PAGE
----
"There will be an impact, but how it translates in dollars and cents we don't know," says Bob Turnbull, marketing director at Heartland Organic Marketing Co-op.
Bogenrief and other exporters say the discovery is particularly troubling because they do their best to eliminate GMOs. "We test all organic soybeans, and we've never had any test positive," says Bogenrief. "It makes you wonder how it happened."
"Somebody wasn't very careful," says Mark Vollmar, president, Organic Bean and Grain. "Organic companies should be able to provide a non-GMO product."
"Our products should go over there clean and clear," says Dick Vegors, international marketing manager of grains and grain co-products at the Iowa Department of Economic Development. "Any certified organic exporter is trying to assure the importer that it is certified organic and is providing GMO test results."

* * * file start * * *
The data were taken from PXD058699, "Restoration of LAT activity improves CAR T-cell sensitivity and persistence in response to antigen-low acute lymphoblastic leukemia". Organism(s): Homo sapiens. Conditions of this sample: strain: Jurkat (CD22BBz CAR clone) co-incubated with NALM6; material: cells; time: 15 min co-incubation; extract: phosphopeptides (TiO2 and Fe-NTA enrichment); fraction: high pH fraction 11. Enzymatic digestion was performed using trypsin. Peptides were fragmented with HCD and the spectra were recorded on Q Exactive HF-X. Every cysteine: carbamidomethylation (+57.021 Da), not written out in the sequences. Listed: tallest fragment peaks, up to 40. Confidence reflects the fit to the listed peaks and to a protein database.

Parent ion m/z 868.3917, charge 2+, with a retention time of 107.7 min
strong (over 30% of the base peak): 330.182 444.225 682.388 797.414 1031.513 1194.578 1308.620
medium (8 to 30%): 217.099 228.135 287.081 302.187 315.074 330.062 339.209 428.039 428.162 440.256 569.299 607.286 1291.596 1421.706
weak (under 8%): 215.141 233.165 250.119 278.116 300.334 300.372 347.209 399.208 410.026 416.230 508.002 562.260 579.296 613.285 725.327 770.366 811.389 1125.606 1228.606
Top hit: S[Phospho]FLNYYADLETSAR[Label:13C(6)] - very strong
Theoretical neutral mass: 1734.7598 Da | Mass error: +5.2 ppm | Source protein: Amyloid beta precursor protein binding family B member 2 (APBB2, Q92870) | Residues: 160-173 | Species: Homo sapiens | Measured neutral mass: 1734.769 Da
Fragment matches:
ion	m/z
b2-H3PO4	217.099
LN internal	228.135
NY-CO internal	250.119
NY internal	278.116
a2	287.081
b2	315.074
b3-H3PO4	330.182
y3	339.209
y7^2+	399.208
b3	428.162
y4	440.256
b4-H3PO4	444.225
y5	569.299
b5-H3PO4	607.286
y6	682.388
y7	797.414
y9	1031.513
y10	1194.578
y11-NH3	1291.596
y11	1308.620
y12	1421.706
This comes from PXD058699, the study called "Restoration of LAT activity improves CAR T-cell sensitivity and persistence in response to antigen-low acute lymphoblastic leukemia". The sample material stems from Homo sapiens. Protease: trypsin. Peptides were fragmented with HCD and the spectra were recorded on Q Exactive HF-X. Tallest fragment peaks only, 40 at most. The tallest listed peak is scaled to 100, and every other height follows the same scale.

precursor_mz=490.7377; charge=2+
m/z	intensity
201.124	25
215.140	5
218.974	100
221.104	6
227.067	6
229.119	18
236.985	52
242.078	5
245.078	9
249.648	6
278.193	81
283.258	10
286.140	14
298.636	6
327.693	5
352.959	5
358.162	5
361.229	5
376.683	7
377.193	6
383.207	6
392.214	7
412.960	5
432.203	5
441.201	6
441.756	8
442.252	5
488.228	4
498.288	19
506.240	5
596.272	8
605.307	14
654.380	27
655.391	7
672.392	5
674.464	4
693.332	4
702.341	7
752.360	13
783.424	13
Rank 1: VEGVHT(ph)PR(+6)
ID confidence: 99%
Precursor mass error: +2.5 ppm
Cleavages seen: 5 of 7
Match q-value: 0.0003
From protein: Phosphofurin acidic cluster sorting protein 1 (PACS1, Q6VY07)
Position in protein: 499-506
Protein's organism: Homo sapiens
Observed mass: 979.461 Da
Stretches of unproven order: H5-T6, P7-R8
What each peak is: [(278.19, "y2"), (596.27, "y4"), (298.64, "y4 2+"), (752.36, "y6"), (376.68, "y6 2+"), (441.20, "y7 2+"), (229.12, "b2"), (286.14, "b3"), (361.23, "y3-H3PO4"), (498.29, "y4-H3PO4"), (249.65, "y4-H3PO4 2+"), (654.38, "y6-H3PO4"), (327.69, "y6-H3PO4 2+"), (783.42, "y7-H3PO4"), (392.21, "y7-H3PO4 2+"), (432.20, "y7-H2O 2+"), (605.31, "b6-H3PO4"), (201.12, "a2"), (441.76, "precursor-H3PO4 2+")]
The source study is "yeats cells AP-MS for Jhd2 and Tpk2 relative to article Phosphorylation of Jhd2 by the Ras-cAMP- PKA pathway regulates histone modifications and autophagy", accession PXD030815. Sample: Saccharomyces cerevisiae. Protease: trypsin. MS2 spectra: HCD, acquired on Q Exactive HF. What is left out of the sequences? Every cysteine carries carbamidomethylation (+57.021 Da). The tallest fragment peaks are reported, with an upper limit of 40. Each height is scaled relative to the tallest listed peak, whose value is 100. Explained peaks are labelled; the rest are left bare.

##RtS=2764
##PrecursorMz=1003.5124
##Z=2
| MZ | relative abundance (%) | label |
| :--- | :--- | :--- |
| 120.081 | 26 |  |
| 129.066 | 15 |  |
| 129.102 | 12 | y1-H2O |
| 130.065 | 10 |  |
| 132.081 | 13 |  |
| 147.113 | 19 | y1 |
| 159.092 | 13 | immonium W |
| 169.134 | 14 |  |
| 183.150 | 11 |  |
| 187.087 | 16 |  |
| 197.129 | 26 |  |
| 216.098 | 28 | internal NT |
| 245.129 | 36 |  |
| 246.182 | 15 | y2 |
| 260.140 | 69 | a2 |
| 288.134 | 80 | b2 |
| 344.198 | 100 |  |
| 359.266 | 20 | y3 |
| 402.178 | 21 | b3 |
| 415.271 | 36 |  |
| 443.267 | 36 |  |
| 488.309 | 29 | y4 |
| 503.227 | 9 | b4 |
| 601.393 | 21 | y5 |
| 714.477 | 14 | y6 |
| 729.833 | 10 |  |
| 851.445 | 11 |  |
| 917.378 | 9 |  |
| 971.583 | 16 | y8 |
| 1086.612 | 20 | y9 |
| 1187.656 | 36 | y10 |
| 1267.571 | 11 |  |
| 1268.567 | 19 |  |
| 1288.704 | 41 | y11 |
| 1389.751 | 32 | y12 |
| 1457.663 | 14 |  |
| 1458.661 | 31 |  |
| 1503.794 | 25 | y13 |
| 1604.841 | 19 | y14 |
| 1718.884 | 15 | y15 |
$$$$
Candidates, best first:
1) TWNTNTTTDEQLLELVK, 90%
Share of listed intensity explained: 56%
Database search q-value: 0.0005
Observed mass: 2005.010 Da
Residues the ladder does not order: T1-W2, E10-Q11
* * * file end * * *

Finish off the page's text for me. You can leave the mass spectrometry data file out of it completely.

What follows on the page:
If the contamination proves to come from U.S. soybeans it will further damage America's reputation as a supplier of non-GMO. "I've heard Japanese people say that the U.S. is not a reliable supplier of non-GMO," says Tim Walter, president, Dakota Farms International.
Another exporter says Japanese merchandisers are not happy with U.S. suppliers who say they can deliver 100 percent non-GM products, but then don't meet the expectations.
Most U.S. exporters agree that providing 100 percent non-GMO is unrealistic. "If our buyers want a 100 percent guarantee of non-GMO, we can't give it," says Dunn. "There has to be a reasonable tolerance and education about the need for one."